Recently uncovered footage, long buried in East German archives, confirms that television’s first revolution occurred under the Third Reich. From 1935 to 1944, Berlin studios churned out the world’s first regular TV programming, replete with the evening news, street interviews, sports coverage, racial programs, and interviews with NS officials. Select audiences, gathered in television parlours across Germany, numbered in the thousands; plans to create a mass viewing public, through the distribution of 10,000 people’s television sets, were upended by World War Two. German technicians achieved remarkable breakthroughs in televising live events, including near instantaneous broadcasts of the 1936 Olympic Games. The surviving footage – 285 rolls have been found so far offers an intriguing new window onto Hitler’s Germany. Television under the Swastika, drawing liberally from this footage, opens up a surprising chapter in media history.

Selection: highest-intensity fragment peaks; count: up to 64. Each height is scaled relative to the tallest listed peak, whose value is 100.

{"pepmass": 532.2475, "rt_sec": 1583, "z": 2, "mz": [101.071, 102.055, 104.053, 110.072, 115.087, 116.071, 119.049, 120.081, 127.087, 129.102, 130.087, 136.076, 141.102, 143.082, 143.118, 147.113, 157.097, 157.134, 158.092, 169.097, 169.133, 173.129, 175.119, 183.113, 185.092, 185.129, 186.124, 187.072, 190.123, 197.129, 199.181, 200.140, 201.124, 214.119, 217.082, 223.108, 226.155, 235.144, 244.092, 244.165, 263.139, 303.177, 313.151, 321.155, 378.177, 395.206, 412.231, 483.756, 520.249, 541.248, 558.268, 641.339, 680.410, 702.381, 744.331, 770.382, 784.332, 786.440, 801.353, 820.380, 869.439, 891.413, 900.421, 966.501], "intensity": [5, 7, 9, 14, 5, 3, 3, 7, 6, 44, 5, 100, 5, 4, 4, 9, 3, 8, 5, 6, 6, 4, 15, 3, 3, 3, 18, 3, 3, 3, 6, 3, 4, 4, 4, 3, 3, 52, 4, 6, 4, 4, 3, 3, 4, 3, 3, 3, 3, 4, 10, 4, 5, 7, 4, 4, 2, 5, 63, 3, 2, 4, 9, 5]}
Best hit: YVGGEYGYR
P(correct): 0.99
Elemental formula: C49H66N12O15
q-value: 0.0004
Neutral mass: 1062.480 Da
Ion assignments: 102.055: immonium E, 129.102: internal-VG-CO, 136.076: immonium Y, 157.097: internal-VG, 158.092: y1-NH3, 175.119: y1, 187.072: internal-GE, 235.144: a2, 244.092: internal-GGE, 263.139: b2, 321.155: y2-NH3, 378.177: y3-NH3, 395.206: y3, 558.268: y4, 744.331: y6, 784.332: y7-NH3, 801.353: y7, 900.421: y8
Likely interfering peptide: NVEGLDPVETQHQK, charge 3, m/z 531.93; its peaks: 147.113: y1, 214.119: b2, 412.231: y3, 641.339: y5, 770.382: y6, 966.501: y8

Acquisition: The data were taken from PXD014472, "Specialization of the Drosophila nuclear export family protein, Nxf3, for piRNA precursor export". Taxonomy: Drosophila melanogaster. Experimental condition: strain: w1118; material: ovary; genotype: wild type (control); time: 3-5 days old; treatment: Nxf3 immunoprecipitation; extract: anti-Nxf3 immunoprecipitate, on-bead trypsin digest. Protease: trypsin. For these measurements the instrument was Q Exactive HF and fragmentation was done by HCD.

Contrary to popular belief, it wasn`t the English or the American media that first created the concept of television `programming` as we know it today (what an appropriate term in retrospect) the honour in fact belongs to the NSDAP who in March 1935, began its national television service.
This was the first non-experimental public television service and it in fact took England another twenty one months to begin its service, which began on November 11th 1936. Given the fact that America television is now the fountain head of programming for the planet in terms of supply and the ideological inspiration for the form and content of television programming, it is perhaps surprising to hear it took the Americans another two years before they began broadcasting on a daily commercial basis in 1939.